“There are a lot of things in San Felipe that I’d like to revive…
I want to see the barrio flourish,” he commented. “People will start taking a little bit more pride in San Felipe.”
His affinity for San Felipe shines through his paternal-like concern. He even wrote a book, “Mario From The Barrio,” which recounts his time growing up there.
“I’m doing a service to the community…I have free time…don’t sit around and wait for death to catch up with you,” he remarked.
Ultimately, Vazquez would like to hand the project off to others and educate them in the system he has devised.
“We’ll get it done if we get enough people who are interested in doing it,” he said.
In the meantime, the quest continues as he plots the grids and chases the dead.
Ramon’s medal wins the day In 1940, several hundred Mexican-American men reported for duty at Camp Bowie in Brownwood, Texas, home of the U.S. Army’s 36th Infantry Division or “Texas Division.” Legends were born that day. Particularly in Company E, which was comprised of Hispanics only.
“It’s a story that should have been told many, many years ago,” said Dave Gutierrez, author of the book, ‘Patriots From The Barrio.’ “This is a story that…I’ve always felt should have been written 60 years ago.”
In his non-fiction work, Dave Gutierrez chronicles the accounts and highlights the patriotic heroics of his cousin Ramon Gutierrez and several other Mexican-American soldiers who served in Company E.
“I wanted to show Mexican-American contributions to this nation. Real, significant Mexican-American contributions,” he said. “These men were part of our greatest generation and they should not be forgotten. That’s why I wrote the book.”
The Rapido River crossing serves as the climax to the book where the 36th Division lost 2,000 men in a span of 48 hours in one of the colossal U.S. Army blunders during World War II. Though “Patriots From The Barrio” spotlights a number of soldiers, Ramon Gutierrez’ story is what really drives this narrative.
Arguably, the most interesting individual account in the book is how Ramon Gutierrez was awarded the Order of Patriotic War 2nd Degree from the Soviet Union.
“He became one of only a few Americans to be decorated for valor on the battlefield by the Soviet Union during World War II,” Dave Gutierrez said.
The Soviets had sent an observer to watch the 36th Division landing at Salerno. He overheard what Ramon Gutierrez had done at the landing and was impressed.
When Ramon Gutierrez’ Company E unit disembarked waist deep in water at Salerno his squad was immediately pinned down by German tanks and machine gun fire. After witnessing the demise of two of his comrades, Ramon Gutierrez, with uncontrollable rage and fury, initiated a charge of the machine gun nest. While rapidly approaching the nest he was struck in the arm and subsequently lost his Browning automatic rifle. Despite losing his rifle, he continued the charge and used a hand grenade to dispose of the nest.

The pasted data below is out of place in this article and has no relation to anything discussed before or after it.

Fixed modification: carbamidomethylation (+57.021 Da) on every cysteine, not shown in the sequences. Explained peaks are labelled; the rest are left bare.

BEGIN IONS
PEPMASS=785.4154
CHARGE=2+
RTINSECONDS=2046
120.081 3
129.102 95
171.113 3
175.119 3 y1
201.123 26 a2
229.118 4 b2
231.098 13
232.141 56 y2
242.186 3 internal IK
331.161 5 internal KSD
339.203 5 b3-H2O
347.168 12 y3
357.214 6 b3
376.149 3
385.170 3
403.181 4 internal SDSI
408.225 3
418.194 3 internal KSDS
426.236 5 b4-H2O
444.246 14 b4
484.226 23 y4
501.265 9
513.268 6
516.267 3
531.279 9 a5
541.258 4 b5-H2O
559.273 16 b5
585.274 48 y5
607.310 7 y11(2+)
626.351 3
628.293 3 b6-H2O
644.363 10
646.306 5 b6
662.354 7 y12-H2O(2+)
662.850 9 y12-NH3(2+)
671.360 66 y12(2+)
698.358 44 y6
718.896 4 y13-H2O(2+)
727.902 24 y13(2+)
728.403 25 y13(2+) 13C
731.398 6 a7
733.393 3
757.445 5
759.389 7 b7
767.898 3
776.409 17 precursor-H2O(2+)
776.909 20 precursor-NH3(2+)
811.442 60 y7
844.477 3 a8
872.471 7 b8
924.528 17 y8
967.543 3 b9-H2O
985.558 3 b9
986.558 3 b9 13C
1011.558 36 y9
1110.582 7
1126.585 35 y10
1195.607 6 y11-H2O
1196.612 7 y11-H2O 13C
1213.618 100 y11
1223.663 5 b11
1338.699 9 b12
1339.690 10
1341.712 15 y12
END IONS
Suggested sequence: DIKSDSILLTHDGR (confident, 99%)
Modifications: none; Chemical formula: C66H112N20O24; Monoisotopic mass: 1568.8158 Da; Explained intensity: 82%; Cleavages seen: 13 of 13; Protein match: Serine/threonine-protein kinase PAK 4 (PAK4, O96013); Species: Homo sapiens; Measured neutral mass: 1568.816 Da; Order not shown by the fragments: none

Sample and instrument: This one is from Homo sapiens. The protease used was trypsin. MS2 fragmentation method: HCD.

“And then he jumped into the foxhole, killed the last German soldier in hand-to-hand combat,” Dave Gutierrez commented. That action earned him the Silver Star and the Soviet medal. On his return from Italy, Ramon received the Order of Patriotic War 2nd Degree degree in Washington D.C. The medal had been given to the Secretary of State, Cordell Hull, by the Soviet ambassador, Andrei Gromyko.
The intriguing stories from “Patriots From The Barrio” have not gone unnoticed by Hollywood. Actor Wilmer Valderrama’s production company has purchased the film rights and is planning to create a six to eight-episode series based on it. Valderrama is known for TV-series, “That ‘70s Show” and “Grey’s Anatomy,” plus films, “Fast Food Nation” and “Larry Crowne.”
But at the end of any story it’s the depth and essence of character that matter.
When Dave Gutierrez heard the call to write this book he knew it was to curate and catalog important stories about the accomplishments and sacrifices of Mexican-Americans.
“I think Latinos in general, we need to look in the mirror and figure out how we can record and document our own history because that is the key that I feel that we need to improve on as Latinos.” (The Casa de la Cultura will be hosting a Dave Gutierrez lecture and book signing (the just-released 2nd edition that includes new stories) May 25.
For more information, please visit authordavegutierrez.com or http://www.lacasadelacultura.org.)